Dror Wahrman is the Ruth N. Halls Professor, Department of History and Director, Center for Eighteenth-Century Studies at IU Bloomington. He earned his B.Sc. at Hebrew University of Jerusalem, 1984, M.A. at Tel Aviv University, 1987, and Ph.D. at Princeton University, 1993.
Dr. Wahrman is a cultural historian of Western Europe in the transition from the pre-modern to the modern, focusing especially on Britain. Much of his work tries to understand what the terms in the previous sentence actually mean. What are the meaning and characteristics of modernity? How distant are we from our "pre-modern" or "early-modern" ancestors? Previous work took apart and then put together again some key narratives that the modern west tells about itself - first, the rise of class society and especially the middle class; and second, the emergence of the modern individual or modern self. In both cases Wahrman asked where do these narratives come from and what in fact were the historical developments that stood behind them (which were not at all those they claimed to represent).
Dr. Wahrman's main topics of interest therefore have been the meanings of identity and self - including categories of identity like gender, race and class; and their intersection with social, cultural and political trends. In recent years he have been drawn especially to the eighteenth century, when so many of those trends began. This interest is reflected in his role as the director of the Center for Eighteenth-Century Studies at Indiana University. He is currently completing two books. One is on a mysterious and virtually unknown painter from the late seventeenth and early eighteenth centuries whose work was (he argues) an ingenious commentary on the media revolution of this period and on the birth of modern politics. The other, which he is writing with Professor Jonathan Sheehan of the University of California-Berkeley, is about what differentiated the eighteenth century from the early modern period, a question that we want to answer through a close look at the changing role of god in the world as the source of order and harmony. In addition I have a separate interest in the history of Palestine and especially Jerusalem since the eighteenth century, and of photography in the Middle East.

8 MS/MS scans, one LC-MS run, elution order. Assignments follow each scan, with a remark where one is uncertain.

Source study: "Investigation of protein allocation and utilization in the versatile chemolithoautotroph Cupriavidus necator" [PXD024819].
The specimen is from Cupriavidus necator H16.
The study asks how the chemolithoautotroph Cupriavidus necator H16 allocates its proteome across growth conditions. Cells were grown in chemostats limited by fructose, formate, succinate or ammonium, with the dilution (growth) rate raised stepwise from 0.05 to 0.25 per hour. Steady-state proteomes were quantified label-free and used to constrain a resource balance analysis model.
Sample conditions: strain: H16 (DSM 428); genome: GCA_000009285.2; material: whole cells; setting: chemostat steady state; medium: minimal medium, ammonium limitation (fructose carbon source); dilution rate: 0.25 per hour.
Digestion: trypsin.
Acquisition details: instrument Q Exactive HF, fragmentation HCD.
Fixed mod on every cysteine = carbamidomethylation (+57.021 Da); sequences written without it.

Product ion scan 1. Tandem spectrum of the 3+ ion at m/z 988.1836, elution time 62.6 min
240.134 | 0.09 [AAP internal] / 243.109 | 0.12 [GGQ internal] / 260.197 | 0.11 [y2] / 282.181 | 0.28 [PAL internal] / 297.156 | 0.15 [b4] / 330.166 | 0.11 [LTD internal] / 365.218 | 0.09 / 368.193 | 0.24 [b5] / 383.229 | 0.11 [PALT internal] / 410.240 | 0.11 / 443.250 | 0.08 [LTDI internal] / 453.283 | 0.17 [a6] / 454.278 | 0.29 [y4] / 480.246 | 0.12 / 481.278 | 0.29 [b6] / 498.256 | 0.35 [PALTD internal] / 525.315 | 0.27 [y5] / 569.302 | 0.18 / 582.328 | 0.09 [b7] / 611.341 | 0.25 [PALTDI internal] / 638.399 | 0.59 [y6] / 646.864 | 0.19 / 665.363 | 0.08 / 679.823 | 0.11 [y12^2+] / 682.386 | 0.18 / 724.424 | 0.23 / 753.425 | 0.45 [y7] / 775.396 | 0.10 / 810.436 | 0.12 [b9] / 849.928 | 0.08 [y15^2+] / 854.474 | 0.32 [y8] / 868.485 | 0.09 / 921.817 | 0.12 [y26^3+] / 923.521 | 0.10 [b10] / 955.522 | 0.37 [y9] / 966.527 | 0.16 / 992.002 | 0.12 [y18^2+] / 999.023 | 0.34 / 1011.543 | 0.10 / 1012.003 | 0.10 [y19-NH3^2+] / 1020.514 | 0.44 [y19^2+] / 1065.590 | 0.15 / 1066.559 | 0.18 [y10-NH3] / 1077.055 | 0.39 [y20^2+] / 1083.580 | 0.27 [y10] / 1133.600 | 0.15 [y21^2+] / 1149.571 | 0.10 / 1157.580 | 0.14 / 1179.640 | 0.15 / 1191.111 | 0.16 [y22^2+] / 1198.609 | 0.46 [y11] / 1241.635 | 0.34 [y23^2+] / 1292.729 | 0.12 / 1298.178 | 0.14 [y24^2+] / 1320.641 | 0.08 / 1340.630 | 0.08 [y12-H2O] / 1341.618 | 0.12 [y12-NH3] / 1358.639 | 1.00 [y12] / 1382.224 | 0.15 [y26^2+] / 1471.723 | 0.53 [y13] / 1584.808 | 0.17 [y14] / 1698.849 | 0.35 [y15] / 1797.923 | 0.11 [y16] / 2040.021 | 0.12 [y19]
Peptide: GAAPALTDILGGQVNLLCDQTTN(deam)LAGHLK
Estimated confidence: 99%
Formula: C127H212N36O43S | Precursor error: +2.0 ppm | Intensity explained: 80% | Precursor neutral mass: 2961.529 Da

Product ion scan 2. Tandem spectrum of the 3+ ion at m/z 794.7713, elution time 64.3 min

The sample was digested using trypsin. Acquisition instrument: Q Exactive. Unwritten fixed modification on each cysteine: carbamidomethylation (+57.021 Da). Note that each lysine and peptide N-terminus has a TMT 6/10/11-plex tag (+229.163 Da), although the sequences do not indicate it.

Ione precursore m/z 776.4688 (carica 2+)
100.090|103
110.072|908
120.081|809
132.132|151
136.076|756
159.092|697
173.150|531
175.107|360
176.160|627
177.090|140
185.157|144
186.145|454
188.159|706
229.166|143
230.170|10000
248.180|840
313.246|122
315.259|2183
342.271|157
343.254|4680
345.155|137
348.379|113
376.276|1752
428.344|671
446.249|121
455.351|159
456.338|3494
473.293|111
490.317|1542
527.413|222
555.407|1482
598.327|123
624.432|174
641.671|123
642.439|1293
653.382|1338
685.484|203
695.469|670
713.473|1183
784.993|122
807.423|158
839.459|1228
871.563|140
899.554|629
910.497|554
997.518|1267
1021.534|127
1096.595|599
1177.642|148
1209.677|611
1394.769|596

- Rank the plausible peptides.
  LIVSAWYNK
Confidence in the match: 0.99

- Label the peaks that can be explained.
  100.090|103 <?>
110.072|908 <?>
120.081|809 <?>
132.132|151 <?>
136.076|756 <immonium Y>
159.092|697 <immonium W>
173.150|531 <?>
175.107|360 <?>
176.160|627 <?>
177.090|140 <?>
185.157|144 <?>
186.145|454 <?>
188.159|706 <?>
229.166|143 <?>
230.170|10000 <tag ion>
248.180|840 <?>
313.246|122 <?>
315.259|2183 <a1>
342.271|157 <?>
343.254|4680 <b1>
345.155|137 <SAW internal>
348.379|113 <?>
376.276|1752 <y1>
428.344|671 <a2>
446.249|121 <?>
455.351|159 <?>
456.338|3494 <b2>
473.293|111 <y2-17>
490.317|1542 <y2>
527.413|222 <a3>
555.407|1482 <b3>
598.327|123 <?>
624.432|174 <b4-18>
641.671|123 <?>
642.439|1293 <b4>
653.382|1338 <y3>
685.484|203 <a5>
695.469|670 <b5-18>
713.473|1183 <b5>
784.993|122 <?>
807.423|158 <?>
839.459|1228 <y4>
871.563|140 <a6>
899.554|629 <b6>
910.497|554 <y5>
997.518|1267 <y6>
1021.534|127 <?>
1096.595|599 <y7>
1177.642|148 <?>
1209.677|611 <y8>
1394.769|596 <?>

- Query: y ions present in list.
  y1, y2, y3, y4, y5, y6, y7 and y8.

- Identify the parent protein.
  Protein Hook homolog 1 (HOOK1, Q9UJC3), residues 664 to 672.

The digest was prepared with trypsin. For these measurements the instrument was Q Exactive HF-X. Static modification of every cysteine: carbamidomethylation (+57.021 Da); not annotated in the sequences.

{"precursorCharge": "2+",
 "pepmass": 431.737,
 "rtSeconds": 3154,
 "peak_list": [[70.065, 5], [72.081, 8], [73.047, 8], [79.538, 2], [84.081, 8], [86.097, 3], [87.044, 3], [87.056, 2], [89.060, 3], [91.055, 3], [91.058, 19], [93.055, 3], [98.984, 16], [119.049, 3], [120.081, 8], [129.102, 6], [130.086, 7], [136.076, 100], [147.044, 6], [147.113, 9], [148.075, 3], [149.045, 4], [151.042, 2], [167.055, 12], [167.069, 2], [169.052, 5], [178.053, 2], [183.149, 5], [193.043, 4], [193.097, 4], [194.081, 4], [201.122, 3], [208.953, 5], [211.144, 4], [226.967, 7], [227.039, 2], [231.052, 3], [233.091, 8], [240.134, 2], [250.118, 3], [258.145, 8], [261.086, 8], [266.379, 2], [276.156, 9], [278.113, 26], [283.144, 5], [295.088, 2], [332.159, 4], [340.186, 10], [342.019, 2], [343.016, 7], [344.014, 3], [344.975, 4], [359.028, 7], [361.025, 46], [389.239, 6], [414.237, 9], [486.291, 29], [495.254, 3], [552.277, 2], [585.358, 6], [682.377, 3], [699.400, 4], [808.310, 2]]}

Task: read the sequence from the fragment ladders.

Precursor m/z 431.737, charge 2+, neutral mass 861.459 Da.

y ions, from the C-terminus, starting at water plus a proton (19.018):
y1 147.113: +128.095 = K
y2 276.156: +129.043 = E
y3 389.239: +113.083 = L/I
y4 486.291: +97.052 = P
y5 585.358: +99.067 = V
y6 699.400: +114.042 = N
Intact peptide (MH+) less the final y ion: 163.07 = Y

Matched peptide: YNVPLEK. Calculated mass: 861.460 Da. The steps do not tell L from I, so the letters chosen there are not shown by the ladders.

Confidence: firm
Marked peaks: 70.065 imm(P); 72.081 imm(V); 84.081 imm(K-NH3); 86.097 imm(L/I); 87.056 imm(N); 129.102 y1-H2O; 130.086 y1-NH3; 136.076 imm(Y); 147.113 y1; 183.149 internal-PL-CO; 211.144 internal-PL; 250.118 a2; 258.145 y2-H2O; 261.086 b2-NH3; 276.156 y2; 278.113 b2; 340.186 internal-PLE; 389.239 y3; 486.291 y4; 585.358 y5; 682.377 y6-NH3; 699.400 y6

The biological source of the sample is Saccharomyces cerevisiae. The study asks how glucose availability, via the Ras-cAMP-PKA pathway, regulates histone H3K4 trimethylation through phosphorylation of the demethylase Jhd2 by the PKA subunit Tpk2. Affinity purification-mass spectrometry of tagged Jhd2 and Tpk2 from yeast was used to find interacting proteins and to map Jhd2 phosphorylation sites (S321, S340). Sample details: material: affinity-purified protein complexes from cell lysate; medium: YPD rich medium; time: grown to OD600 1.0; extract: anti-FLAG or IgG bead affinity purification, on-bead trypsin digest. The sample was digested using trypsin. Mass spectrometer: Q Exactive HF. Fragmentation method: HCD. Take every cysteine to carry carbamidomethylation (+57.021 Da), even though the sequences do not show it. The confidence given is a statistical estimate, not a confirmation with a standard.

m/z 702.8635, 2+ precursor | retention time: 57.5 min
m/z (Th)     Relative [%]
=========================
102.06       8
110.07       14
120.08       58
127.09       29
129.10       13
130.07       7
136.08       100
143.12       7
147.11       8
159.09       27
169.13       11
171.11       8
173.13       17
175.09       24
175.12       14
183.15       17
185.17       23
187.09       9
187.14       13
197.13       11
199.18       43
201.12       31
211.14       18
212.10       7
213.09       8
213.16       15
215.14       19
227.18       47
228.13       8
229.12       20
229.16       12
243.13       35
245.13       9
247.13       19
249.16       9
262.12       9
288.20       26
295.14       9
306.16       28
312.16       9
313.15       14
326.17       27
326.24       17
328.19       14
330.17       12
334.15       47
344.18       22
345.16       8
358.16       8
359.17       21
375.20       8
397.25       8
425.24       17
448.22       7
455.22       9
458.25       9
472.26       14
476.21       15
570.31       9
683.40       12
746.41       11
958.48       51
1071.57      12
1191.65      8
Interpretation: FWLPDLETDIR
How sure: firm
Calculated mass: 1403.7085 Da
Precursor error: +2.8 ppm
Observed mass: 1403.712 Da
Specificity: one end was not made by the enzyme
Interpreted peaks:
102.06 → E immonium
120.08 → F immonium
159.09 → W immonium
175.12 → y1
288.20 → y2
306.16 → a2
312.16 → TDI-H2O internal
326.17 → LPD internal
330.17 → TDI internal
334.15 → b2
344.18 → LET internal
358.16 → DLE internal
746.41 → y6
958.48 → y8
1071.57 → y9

Dr. Wahrman's work has been recognized with the North American Conference on British Studies Ben Snow Prize 2005, awarded to The Making of the Modern Self, the American Society for Eighteenth-Century Studies Louis Gottschalk Prize 2005, awarded to The Making of the Modern Self, the Frederick Burkhardt Residential Fellowship, American Council of Learned Societies, 2002/3, the American Society for Eighteenth-Century Studies. Clifford Prize 2001, awarded for "Gender in Translation: How the English Wrote their Juvenal, 1644-1815", Representations 65, Winter 1999.